It was first suggested as an SNR candidate based on the XMM-Newton mosaic of the SMC (Haberl et al. 2012b). The faint and extended soft X-ray emission is very close to the listed position, which is based on our new ASKAP EMU (SMC Early Science Project) radio continuum images (Joseph et al. 2019). The radio emission forms a partial shell at the north, while the diffuse thermal X-ray emission completes a shell in the south and south-western quadrant (Fig. B.9; note a likely unrelated point source at the south-western edge of the SNR). The low absorption measured in X-rays towards this SNR (Table A.3) suggests a position on the near side of the SMC. Its radio detection is clear, although it is a low surface brightness SNR (S1GHz = 0.031 Jy). Its radio SED is quitesteep (α = −0.75 ± 0.04). There is no obvious optical emission associated to that source (Fig. B.9), but the combination of radio andX-ray evidence leads us to conclude as a true SNR nature for it, to which we assign the identifier MCSNR J0057−7211. However, it is an optically “quiet” SNR, similar to some Galactic SNRs as described by Stupar et al. (2008).

MCSNR candidate J0106−7242

This is a newly suggested SMC SNR candidate based solely on its radio-continuum detection and morphology. We discovered this candidate inour new ASKAP radio continuum images (Joseph et al. 2019). Although a low surface brightness SNR candidate (S1 GHz = 0.0236 Jy), its radio SED is typical for an SNR (α = −0.55 ± 0.02, Fig. B.9). We do not detect any optical emission from this object – similarly to SMC SNR [HFP2000] 334. Also, we found no significant X-ray detection, but this region is poorly covered with low exposure time (20 ks only, combining all EPIC detectors). From the soft and medium fluxed mosaic image in and around the radio SNR position (Table A.2), we estimate a 3σ upper limit of 1.9 × 1034 erg s−1 for the 0.3–8 keV luminosity (or 8.3 × 10−15 erg cm−2 s−1 arcmin−2 for surface brightness) of the MCSNR candidate J0106−7242. As several SMC SNRs are similarly faint (Table A.1), there is still comfortable room for a subsequent X-ray detection with deeper observations. Until then this object remains a good SNR candidate.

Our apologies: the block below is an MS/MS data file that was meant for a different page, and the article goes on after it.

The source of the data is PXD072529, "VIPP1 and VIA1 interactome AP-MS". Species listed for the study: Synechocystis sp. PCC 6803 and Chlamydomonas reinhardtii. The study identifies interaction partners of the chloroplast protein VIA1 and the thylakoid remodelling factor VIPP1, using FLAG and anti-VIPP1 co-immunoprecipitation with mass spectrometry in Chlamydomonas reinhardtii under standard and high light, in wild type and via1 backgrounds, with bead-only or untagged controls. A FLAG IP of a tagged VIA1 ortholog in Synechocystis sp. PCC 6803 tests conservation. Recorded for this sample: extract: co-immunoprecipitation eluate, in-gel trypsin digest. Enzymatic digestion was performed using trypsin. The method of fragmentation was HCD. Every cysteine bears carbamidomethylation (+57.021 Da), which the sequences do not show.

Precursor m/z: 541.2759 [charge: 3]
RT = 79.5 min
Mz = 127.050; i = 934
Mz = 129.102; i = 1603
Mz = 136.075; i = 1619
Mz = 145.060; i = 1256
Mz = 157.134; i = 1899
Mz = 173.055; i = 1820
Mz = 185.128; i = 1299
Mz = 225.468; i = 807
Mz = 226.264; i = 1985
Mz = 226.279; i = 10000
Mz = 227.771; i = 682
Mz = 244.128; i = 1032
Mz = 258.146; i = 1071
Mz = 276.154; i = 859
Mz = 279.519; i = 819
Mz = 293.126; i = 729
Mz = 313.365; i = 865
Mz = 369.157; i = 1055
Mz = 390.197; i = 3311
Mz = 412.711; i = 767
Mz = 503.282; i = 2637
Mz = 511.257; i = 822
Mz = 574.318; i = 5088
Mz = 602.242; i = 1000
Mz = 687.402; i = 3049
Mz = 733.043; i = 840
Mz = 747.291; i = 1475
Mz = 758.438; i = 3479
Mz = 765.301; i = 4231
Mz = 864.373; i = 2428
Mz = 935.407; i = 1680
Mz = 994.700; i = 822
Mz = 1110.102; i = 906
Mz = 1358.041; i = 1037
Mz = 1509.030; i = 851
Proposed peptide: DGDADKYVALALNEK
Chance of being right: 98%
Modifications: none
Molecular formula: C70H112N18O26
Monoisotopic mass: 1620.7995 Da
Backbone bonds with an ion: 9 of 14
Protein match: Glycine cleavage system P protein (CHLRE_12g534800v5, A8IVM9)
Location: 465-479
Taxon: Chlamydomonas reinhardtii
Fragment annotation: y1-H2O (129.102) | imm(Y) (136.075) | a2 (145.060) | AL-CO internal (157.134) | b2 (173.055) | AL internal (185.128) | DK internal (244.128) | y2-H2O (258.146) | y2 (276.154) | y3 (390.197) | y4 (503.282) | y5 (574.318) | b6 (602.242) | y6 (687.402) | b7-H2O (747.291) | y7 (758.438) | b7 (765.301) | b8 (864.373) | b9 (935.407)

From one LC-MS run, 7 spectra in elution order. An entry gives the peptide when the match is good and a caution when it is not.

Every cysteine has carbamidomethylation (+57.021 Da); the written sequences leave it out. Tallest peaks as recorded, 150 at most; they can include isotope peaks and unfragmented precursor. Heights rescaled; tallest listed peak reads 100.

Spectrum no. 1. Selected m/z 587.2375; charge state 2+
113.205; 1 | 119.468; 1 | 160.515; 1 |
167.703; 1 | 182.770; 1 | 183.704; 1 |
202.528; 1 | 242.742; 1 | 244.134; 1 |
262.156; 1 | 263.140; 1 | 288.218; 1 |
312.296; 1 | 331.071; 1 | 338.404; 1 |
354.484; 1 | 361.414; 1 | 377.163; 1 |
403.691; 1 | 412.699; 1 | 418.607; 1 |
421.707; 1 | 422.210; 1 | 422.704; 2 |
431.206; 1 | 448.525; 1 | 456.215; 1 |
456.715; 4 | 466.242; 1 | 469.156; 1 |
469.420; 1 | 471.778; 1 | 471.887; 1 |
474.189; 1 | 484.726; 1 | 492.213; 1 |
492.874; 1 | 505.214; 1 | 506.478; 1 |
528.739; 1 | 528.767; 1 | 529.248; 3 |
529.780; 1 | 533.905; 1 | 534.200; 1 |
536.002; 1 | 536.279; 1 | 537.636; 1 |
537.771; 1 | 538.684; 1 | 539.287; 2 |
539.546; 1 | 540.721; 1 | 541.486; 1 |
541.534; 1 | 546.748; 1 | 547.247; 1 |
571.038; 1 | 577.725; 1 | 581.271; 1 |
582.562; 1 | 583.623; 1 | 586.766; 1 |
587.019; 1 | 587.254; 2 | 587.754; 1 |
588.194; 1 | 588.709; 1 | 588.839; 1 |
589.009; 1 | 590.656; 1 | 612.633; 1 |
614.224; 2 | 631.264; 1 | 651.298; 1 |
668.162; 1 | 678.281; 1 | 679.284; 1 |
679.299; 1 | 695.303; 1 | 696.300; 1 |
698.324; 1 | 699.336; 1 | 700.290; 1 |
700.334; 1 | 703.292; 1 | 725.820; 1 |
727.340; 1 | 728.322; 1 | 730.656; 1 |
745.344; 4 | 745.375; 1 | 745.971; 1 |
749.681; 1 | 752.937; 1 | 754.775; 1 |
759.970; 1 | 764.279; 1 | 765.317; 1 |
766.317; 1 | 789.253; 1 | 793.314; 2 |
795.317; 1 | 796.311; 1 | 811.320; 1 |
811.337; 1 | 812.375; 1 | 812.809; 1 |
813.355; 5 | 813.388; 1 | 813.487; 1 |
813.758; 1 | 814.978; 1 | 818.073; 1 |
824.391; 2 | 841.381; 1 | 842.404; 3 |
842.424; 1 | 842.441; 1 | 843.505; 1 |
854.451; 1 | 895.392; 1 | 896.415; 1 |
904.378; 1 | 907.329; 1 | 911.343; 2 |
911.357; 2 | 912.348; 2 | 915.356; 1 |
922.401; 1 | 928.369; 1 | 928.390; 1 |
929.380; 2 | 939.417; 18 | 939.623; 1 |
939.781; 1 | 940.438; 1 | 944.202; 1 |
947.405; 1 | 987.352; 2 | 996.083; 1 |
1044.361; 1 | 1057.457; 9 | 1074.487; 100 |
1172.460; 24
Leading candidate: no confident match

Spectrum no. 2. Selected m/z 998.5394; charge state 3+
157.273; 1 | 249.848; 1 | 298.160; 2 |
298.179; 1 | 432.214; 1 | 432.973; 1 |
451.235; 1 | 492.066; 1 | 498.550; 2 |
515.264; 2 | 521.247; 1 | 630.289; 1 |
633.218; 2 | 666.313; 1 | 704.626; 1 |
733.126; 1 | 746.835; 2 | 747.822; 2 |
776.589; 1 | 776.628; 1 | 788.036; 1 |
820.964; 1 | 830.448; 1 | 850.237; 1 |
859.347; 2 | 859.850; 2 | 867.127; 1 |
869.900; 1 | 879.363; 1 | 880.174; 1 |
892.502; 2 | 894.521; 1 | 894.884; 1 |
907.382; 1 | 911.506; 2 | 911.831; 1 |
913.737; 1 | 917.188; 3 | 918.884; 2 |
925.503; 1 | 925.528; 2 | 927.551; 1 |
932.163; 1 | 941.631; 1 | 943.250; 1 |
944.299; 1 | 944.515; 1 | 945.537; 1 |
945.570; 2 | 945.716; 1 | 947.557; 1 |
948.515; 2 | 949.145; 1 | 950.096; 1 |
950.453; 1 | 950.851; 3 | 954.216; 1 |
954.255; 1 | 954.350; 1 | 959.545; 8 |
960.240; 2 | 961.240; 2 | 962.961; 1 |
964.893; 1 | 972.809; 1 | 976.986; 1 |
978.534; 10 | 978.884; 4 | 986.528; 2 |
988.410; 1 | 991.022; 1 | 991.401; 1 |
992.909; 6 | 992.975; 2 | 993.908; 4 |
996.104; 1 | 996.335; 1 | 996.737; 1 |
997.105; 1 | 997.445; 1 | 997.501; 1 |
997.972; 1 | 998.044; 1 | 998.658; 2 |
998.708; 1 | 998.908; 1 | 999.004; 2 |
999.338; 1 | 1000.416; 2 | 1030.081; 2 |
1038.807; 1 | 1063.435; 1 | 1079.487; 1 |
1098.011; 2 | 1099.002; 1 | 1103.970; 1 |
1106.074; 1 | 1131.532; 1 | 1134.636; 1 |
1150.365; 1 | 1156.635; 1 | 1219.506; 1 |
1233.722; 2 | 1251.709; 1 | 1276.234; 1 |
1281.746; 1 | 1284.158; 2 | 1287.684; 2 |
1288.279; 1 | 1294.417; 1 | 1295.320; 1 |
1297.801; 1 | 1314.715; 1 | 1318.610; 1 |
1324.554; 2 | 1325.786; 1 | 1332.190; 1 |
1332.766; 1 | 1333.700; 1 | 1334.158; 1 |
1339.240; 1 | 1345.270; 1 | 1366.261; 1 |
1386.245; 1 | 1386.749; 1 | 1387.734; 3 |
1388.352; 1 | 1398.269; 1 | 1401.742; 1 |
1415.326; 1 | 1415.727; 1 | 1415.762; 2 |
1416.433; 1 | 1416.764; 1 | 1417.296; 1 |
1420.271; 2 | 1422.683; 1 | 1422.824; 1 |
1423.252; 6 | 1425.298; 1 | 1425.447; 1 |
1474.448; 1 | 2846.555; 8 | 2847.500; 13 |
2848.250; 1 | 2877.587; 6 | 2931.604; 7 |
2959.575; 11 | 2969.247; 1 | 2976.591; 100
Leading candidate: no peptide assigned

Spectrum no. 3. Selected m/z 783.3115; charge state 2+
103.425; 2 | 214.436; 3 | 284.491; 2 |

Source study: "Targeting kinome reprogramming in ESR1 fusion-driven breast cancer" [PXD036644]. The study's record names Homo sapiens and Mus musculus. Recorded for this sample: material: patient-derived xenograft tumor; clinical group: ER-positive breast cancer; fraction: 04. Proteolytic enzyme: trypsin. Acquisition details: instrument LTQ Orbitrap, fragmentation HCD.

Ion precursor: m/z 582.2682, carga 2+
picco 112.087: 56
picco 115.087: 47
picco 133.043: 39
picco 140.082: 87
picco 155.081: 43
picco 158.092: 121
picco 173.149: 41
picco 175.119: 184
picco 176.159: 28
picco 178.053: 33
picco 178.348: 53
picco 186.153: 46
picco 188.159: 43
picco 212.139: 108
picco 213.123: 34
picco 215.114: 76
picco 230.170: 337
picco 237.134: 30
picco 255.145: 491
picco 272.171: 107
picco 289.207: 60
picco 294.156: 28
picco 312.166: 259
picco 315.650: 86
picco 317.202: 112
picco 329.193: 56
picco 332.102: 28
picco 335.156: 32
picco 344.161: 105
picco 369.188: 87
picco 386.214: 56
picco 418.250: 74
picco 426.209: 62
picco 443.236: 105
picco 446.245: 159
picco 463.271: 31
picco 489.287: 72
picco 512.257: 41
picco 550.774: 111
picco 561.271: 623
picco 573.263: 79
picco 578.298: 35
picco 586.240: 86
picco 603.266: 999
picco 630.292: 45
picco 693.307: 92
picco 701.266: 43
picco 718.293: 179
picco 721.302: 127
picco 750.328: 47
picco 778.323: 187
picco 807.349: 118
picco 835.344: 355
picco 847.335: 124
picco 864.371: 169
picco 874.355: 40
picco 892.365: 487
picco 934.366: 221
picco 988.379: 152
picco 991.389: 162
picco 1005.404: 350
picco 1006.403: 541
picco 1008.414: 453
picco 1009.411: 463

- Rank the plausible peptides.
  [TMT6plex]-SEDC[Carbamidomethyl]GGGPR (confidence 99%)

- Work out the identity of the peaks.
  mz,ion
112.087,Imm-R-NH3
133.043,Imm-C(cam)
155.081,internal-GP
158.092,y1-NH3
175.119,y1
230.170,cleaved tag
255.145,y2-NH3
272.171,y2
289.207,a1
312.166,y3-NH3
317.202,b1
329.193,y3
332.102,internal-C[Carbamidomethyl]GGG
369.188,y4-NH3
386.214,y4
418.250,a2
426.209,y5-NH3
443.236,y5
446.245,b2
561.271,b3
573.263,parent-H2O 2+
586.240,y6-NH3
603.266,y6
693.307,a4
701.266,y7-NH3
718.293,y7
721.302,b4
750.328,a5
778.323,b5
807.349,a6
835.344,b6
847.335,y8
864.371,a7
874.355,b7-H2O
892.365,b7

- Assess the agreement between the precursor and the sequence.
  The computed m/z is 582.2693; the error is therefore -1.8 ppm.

MCSNR candidate J0109−7318

We suggest this shell-like object (Fig. 1, right) as an SNR candidate because of its strong [S II] emission. Namely, its [S II]/Hα ratio is 0.46 (Fig. 3, right), which indicates shock emission that could be attributed to an SNR nature. However, none of our present generation radio images show any signs of the object due to its projected proximity to a bright radio source (the background AGN XMMU J011053.5-731 415, Sturm et al. 2013a), whose sidelobes distort any nearby emission. The X-ray coverage is mediocre, and in addition it was covered at high off-axis angle in the two overlapping observations of that region, further decreasing the possibility of detecting associated emission. Like MCSNR candidate J0106−7242, this object remains a candidate awaiting X-ray confirmation.